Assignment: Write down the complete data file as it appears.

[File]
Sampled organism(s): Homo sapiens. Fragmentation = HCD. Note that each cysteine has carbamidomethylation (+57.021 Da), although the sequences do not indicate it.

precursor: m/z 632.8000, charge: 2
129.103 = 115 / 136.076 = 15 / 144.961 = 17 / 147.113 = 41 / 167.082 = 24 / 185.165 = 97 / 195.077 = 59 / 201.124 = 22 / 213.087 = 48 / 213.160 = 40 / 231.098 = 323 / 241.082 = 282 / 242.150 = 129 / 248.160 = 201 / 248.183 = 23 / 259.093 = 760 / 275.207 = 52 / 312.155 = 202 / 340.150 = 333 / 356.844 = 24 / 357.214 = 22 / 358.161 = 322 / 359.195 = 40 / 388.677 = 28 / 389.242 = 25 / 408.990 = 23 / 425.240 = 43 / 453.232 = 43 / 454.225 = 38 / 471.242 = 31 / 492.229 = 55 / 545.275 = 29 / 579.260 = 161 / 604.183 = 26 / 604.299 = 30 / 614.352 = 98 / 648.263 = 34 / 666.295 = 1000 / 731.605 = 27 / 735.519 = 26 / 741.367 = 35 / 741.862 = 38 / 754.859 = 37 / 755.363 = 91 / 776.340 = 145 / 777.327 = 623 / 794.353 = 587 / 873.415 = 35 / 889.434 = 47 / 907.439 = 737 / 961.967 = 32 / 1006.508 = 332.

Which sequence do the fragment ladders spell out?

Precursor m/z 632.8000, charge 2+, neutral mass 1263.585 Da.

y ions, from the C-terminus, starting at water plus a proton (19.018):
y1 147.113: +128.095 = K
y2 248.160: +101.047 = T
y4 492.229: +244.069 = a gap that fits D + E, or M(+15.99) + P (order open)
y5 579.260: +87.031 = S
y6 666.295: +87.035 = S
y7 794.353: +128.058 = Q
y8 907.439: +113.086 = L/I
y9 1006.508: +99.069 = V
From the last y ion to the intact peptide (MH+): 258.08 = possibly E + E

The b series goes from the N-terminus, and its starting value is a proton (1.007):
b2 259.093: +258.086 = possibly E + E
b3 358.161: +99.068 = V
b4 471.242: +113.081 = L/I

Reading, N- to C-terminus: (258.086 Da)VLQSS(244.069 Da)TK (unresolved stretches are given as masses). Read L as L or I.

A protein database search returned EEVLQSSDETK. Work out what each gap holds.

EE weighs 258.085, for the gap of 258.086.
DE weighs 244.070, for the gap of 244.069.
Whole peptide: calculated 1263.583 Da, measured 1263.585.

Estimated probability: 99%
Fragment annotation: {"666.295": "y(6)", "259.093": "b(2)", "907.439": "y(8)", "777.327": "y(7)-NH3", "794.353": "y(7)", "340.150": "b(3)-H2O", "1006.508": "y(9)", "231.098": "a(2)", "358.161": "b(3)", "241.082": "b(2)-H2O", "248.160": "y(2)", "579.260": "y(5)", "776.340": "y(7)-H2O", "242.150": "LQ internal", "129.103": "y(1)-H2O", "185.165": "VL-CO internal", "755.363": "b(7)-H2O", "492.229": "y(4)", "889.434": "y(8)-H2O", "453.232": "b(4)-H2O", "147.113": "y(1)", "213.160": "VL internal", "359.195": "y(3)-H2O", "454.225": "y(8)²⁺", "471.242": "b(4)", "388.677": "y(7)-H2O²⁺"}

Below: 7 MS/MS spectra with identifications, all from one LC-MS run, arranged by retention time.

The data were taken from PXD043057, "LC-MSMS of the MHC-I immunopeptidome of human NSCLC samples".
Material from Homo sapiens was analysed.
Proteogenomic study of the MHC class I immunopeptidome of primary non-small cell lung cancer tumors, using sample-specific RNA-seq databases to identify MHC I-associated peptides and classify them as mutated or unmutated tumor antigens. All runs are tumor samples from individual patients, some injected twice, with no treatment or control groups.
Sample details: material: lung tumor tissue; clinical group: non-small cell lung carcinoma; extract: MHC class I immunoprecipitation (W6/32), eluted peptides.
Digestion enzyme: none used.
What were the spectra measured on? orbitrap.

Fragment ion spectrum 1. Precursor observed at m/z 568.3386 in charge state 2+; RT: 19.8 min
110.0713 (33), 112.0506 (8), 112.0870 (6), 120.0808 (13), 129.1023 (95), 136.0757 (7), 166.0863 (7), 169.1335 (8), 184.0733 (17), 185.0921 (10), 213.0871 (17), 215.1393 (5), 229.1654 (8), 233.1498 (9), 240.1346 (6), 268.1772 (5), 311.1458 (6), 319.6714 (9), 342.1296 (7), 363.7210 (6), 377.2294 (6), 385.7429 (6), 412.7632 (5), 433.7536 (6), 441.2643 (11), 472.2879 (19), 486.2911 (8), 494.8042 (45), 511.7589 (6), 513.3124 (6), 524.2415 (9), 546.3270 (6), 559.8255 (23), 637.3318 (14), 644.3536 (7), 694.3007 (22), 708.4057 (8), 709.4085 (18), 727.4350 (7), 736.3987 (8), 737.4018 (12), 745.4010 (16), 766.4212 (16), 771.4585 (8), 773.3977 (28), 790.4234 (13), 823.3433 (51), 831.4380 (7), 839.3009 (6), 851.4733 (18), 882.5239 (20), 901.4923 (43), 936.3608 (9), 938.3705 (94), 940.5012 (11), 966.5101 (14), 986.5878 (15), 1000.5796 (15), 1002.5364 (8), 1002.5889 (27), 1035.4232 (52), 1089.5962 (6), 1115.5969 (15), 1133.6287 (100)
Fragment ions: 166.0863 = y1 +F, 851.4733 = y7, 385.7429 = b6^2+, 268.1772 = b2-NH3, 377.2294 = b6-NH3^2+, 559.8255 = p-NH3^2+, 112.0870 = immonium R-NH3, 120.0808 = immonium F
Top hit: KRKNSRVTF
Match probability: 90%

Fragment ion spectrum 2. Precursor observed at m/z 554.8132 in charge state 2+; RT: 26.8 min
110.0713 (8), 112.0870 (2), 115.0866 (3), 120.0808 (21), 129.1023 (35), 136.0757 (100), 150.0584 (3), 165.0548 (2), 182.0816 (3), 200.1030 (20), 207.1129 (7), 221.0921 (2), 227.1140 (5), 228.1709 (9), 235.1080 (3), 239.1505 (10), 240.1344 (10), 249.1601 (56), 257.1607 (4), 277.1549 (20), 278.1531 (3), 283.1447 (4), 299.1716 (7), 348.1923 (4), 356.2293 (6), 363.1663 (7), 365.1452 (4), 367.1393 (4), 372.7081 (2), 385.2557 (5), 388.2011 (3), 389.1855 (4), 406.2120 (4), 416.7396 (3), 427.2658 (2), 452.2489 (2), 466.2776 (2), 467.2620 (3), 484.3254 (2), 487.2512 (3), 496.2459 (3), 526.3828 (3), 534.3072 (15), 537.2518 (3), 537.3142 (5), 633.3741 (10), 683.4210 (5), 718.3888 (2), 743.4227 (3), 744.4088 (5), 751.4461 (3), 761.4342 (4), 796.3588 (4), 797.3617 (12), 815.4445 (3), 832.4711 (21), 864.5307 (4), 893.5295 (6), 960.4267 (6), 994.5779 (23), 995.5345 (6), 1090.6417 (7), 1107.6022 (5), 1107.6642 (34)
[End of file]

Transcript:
Sampled organism(s): Homo sapiens. Fragmentation = HCD. Note that each cysteine has carbamidomethylation (+57.021 Da), although the sequences do not indicate it.

precursor: m/z 632.8000, charge: 2
129.103 = 115 / 136.076 = 15 / 144.961 = 17 / 147.113 = 41 / 167.082 = 24 / 185.165 = 97 / 195.077 = 59 / 201.124 = 22 / 213.087 = 48 / 213.160 = 40 / 231.098 = 323 / 241.082 = 282 / 242.150 = 129 / 248.160 = 201 / 248.183 = 23 / 259.093 = 760 / 275.207 = 52 / 312.155 = 202 / 340.150 = 333 / 356.844 = 24 / 357.214 = 22 / 358.161 = 322 / 359.195 = 40 / 388.677 = 28 / 389.242 = 25 / 408.990 = 23 / 425.240 = 43 / 453.232 = 43 / 454.225 = 38 / 471.242 = 31 / 492.229 = 55 / 545.275 = 29 / 579.260 = 161 / 604.183 = 26 / 604.299 = 30 / 614.352 = 98 / 648.263 = 34 / 666.295 = 1000 / 731.605 = 27 / 735.519 = 26 / 741.367 = 35 / 741.862 = 38 / 754.859 = 37 / 755.363 = 91 / 776.340 = 145 / 777.327 = 623 / 794.353 = 587 / 873.415 = 35 / 889.434 = 47 / 907.439 = 737 / 961.967 = 32 / 1006.508 = 332.

Which sequence do the fragment ladders spell out?

Precursor m/z 632.8000, charge 2+, neutral mass 1263.585 Da.

y ions, from the C-terminus, starting at water plus a proton (19.018):
y1 147.113: +128.095 = K
y2 248.160: +101.047 = T
y4 492.229: +244.069 = a gap that fits D + E, or M(+15.99) + P (order open)
y5 579.260: +87.031 = S
y6 666.295: +87.035 = S
y7 794.353: +128.058 = Q
y8 907.439: +113.086 = L/I
y9 1006.508: +99.069 = V
From the last y ion to the intact peptide (MH+): 258.08 = possibly E + E

The b series goes from the N-terminus, and its starting value is a proton (1.007):
b2 259.093: +258.086 = possibly E + E
b3 358.161: +99.068 = V
b4 471.242: +113.081 = L/I

Reading, N- to C-terminus: (258.086 Da)VLQSS(244.069 Da)TK (unresolved stretches are given as masses). Read L as L or I.

A protein database search returned EEVLQSSDETK. Work out what each gap holds.

EE weighs 258.085, for the gap of 258.086.
DE weighs 244.070, for the gap of 244.069.
Whole peptide: calculated 1263.583 Da, measured 1263.585.

Estimated probability: 99%
Fragment annotation: {"666.295": "y(6)", "259.093": "b(2)", "907.439": "y(8)", "777.327": "y(7)-NH3", "794.353": "y(7)", "340.150": "b(3)-H2O", "1006.508": "y(9)", "231.098": "a(2)", "358.161": "b(3)", "241.082": "b(2)-H2O", "248.160": "y(2)", "579.260": "y(5)", "776.340": "y(7)-H2O", "242.150": "LQ internal", "129.103": "y(1)-H2O", "185.165": "VL-CO internal", "755.363": "b(7)-H2O", "492.229": "y(4)", "889.434": "y(8)-H2O", "453.232": "b(4)-H2O", "147.113": "y(1)", "213.160": "VL internal", "359.195": "y(3)-H2O", "454.225": "y(8)²⁺", "471.242": "b(4)", "388.677": "y(7)-H2O²⁺"}

Below: 7 MS/MS spectra with identifications, all from one LC-MS run, arranged by retention time.

The data were taken from PXD043057, "LC-MSMS of the MHC-I immunopeptidome of human NSCLC samples".
Material from Homo sapiens was analysed.
Proteogenomic study of the MHC class I immunopeptidome of primary non-small cell lung cancer tumors, using sample-specific RNA-seq databases to identify MHC I-associated peptides and classify them as mutated or unmutated tumor antigens. All runs are tumor samples from individual patients, some injected twice, with no treatment or control groups.
Sample details: material: lung tumor tissue; clinical group: non-small cell lung carcinoma; extract: MHC class I immunoprecipitation (W6/32), eluted peptides.
Digestion enzyme: none used.
What were the spectra measured on? orbitrap.

Fragment ion spectrum 1. Precursor observed at m/z 568.3386 in charge state 2+; RT: 19.8 min
110.0713 (33), 112.0506 (8), 112.0870 (6), 120.0808 (13), 129.1023 (95), 136.0757 (7), 166.0863 (7), 169.1335 (8), 184.0733 (17), 185.0921 (10), 213.0871 (17), 215.1393 (5), 229.1654 (8), 233.1498 (9), 240.1346 (6), 268.1772 (5), 311.1458 (6), 319.6714 (9), 342.1296 (7), 363.7210 (6), 377.2294 (6), 385.7429 (6), 412.7632 (5), 433.7536 (6), 441.2643 (11), 472.2879 (19), 486.2911 (8), 494.8042 (45), 511.7589 (6), 513.3124 (6), 524.2415 (9), 546.3270 (6), 559.8255 (23), 637.3318 (14), 644.3536 (7), 694.3007 (22), 708.4057 (8), 709.4085 (18), 727.4350 (7), 736.3987 (8), 737.4018 (12), 745.4010 (16), 766.4212 (16), 771.4585 (8), 773.3977 (28), 790.4234 (13), 823.3433 (51), 831.4380 (7), 839.3009 (6), 851.4733 (18), 882.5239 (20), 901.4923 (43), 936.3608 (9), 938.3705 (94), 940.5012 (11), 966.5101 (14), 986.5878 (15), 1000.5796 (15), 1002.5364 (8), 1002.5889 (27), 1035.4232 (52), 1089.5962 (6), 1115.5969 (15), 1133.6287 (100)
Fragment ions: 166.0863 = y1 +F, 851.4733 = y7, 385.7429 = b6^2+, 268.1772 = b2-NH3, 377.2294 = b6-NH3^2+, 559.8255 = p-NH3^2+, 112.0870 = immonium R-NH3, 120.0808 = immonium F
Top hit: KRKNSRVTF
Match probability: 90%

Fragment ion spectrum 2. Precursor observed at m/z 554.8132 in charge state 2+; RT: 26.8 min
110.0713 (8), 112.0870 (2), 115.0866 (3), 120.0808 (21), 129.1023 (35), 136.0757 (100), 150.0584 (3), 165.0548 (2), 182.0816 (3), 200.1030 (20), 207.1129 (7), 221.0921 (2), 227.1140 (5), 228.1709 (9), 235.1080 (3), 239.1505 (10), 240.1344 (10), 249.1601 (56), 257.1607 (4), 277.1549 (20), 278.1531 (3), 283.1447 (4), 299.1716 (7), 348.1923 (4), 356.2293 (6), 363.1663 (7), 365.1452 (4), 367.1393 (4), 372.7081 (2), 385.2557 (5), 388.2011 (3), 389.1855 (4), 406.2120 (4), 416.7396 (3), 427.2658 (2), 452.2489 (2), 466.2776 (2), 467.2620 (3), 484.3254 (2), 487.2512 (3), 496.2459 (3), 526.3828 (3), 534.3072 (15), 537.2518 (3), 537.3142 (5), 633.3741 (10), 683.4210 (5), 718.3888 (2), 743.4227 (3), 744.4088 (5), 751.4461 (3), 761.4342 (4), 796.3588 (4), 797.3617 (12), 815.4445 (3), 832.4711 (21), 864.5307 (4), 893.5295 (6), 960.4267 (6), 994.5779 (23), 995.5345 (6), 1090.6417 (7), 1107.6022 (5), 1107.6642 (34)